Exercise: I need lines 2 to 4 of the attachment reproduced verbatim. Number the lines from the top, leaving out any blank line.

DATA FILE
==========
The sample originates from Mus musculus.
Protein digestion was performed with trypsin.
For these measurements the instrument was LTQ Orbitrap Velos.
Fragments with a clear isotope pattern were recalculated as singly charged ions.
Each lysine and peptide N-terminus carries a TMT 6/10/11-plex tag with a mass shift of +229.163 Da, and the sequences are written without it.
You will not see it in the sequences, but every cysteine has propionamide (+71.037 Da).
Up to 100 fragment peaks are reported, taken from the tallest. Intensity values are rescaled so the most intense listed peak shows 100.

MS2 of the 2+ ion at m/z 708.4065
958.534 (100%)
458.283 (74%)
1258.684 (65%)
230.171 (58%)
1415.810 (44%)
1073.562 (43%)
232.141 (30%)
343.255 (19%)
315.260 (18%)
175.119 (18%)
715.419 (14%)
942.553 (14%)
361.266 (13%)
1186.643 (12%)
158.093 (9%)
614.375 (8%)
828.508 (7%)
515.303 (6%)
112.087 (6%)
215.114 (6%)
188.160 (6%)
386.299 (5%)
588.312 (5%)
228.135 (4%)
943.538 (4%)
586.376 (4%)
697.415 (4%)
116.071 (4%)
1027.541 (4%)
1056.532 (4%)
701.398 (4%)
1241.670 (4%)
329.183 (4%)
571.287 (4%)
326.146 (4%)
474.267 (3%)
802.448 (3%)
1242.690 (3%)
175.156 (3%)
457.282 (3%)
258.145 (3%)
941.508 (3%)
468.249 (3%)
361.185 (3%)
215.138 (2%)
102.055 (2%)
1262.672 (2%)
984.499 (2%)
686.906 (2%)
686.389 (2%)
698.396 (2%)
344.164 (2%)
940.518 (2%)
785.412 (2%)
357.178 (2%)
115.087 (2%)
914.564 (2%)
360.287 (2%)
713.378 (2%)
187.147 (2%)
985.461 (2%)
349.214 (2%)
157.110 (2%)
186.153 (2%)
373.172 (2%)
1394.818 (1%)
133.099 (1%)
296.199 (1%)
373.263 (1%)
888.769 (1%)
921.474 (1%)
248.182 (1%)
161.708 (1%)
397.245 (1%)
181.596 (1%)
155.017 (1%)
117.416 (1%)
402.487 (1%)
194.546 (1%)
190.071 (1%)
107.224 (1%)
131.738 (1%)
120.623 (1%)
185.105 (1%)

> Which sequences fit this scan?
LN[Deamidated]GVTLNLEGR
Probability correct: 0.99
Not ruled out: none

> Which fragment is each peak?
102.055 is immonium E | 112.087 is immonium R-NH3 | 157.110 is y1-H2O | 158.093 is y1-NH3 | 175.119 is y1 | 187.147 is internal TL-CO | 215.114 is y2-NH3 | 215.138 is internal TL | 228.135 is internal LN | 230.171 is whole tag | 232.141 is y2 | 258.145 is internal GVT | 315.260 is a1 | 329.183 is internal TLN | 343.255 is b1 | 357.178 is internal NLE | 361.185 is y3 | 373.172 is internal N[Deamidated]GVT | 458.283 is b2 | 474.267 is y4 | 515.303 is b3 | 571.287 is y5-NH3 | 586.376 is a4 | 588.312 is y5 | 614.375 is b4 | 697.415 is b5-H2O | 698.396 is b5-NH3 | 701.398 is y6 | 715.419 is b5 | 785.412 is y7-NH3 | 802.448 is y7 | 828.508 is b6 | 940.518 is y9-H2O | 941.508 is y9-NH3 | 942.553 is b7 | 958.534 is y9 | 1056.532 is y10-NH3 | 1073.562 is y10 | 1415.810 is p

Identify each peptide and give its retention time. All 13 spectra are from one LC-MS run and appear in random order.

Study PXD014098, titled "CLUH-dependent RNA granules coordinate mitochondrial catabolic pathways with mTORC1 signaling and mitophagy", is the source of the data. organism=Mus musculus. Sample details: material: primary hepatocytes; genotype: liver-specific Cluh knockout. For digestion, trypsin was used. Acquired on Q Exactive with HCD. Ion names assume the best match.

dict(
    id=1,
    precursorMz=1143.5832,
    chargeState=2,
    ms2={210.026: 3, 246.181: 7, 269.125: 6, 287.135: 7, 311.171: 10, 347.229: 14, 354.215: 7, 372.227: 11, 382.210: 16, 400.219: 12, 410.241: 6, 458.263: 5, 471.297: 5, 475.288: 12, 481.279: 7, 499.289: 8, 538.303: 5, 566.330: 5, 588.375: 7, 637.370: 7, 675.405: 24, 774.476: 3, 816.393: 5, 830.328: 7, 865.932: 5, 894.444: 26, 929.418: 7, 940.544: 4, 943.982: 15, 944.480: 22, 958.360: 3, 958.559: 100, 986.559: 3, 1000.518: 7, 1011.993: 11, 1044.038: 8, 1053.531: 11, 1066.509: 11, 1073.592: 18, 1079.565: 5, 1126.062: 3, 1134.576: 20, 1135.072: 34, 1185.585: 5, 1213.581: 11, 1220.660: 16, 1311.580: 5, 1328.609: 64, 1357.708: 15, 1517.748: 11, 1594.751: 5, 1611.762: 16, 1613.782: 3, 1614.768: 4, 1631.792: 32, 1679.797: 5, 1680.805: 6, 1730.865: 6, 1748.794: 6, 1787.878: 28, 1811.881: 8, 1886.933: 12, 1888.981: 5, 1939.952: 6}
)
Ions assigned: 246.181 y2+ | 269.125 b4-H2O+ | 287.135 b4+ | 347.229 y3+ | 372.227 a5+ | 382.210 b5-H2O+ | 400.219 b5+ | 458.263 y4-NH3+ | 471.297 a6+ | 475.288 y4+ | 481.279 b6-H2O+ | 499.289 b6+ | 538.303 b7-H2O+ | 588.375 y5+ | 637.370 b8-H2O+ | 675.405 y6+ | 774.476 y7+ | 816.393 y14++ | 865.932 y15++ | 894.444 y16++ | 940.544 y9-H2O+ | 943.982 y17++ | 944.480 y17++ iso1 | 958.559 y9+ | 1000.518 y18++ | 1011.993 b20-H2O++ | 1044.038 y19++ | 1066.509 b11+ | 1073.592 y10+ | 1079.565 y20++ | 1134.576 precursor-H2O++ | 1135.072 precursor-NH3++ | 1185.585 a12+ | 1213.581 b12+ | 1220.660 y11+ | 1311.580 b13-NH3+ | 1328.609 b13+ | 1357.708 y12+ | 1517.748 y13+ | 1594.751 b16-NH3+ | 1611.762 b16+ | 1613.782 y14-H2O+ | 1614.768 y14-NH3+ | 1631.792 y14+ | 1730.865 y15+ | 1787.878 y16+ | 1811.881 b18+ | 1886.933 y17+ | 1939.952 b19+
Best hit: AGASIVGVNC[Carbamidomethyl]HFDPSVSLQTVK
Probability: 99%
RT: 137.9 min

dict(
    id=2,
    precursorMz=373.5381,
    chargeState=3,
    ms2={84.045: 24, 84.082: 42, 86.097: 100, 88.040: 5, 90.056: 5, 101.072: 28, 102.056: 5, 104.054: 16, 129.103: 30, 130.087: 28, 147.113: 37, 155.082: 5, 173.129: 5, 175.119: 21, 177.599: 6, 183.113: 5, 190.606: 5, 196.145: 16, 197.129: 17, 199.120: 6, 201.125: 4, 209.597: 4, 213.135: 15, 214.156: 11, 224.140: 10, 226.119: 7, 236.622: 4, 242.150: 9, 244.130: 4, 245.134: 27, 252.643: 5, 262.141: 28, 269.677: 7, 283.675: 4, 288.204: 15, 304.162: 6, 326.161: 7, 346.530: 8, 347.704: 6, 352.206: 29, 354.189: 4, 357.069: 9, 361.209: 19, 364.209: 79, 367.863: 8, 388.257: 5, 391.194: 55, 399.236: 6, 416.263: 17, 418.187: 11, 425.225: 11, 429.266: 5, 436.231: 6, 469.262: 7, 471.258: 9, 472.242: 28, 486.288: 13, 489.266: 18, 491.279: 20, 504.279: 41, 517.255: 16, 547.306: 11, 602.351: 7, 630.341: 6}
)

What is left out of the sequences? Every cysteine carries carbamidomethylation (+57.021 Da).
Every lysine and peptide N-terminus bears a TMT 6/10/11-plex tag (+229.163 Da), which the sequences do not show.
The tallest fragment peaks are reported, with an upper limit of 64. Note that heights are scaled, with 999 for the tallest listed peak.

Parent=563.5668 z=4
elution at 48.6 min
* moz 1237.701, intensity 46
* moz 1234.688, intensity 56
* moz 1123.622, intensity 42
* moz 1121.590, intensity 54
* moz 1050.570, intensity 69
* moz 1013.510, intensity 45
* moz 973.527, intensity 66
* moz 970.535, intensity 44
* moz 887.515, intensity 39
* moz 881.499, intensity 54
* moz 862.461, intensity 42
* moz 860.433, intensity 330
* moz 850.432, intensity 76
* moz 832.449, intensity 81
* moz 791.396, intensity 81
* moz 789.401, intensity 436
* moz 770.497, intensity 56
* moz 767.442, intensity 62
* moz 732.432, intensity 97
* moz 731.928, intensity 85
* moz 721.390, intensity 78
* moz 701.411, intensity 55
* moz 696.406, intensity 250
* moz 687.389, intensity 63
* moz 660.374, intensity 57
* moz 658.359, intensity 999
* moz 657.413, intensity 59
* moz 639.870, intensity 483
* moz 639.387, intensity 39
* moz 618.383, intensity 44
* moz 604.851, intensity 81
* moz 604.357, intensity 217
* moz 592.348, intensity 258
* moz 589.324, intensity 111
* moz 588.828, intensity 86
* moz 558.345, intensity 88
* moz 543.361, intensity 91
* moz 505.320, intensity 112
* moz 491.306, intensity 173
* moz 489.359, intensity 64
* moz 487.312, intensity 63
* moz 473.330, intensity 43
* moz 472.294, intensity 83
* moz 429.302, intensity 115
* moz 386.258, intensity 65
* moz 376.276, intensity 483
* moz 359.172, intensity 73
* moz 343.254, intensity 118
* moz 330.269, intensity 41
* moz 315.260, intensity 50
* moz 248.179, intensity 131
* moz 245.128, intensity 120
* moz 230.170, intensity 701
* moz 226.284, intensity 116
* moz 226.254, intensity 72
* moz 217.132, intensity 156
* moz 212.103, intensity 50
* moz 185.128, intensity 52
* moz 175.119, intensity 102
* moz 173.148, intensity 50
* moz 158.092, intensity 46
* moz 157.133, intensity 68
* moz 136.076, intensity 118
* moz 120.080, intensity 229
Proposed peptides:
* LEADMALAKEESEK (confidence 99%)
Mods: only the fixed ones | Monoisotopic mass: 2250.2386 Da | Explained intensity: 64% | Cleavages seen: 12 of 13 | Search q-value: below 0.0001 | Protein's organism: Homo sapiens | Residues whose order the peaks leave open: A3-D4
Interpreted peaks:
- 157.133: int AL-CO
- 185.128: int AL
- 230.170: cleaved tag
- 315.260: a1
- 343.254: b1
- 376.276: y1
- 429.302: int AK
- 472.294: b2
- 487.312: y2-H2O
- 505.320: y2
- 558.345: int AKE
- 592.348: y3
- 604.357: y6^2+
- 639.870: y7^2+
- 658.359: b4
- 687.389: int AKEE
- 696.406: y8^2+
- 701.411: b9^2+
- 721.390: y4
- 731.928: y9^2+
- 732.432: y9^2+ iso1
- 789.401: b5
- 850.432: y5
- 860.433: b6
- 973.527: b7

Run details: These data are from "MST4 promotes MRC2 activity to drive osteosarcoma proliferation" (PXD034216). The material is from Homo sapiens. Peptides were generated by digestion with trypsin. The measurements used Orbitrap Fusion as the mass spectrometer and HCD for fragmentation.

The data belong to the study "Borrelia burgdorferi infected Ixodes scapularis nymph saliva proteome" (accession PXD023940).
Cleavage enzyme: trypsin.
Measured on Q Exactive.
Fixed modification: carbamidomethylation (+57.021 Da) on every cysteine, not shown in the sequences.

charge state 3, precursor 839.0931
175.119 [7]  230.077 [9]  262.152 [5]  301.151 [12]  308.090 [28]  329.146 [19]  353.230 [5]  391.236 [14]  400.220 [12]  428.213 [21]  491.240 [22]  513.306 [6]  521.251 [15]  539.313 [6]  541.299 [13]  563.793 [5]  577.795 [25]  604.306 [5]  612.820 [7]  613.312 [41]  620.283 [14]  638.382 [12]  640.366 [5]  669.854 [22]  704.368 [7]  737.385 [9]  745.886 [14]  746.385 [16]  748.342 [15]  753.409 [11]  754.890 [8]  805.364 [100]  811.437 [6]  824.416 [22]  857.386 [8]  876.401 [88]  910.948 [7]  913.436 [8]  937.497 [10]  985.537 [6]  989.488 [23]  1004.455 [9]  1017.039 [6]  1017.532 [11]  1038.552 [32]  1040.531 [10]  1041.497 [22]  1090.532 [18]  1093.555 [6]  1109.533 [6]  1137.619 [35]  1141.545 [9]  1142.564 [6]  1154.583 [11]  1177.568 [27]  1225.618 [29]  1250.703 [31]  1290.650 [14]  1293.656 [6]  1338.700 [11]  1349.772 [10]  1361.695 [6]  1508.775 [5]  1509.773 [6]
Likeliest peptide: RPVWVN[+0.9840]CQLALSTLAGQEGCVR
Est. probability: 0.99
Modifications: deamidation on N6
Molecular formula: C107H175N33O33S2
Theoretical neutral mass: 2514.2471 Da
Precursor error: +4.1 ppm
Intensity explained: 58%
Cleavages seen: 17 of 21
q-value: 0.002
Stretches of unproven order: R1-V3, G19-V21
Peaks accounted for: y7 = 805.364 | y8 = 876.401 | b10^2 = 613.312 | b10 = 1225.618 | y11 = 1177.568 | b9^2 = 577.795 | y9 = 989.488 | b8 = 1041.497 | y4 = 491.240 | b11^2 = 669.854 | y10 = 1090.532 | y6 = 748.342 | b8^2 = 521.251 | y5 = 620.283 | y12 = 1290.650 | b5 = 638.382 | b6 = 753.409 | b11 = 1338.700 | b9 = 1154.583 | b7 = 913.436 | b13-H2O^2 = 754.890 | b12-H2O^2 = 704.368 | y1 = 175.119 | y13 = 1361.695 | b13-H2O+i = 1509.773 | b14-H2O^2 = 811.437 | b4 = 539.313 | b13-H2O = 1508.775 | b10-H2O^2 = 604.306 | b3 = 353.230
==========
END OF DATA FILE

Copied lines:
Protein digestion was performed with trypsin.
For these measurements the instrument was LTQ Orbitrap Velos.
Fragments with a clear isotope pattern were recalculated as singly charged ions.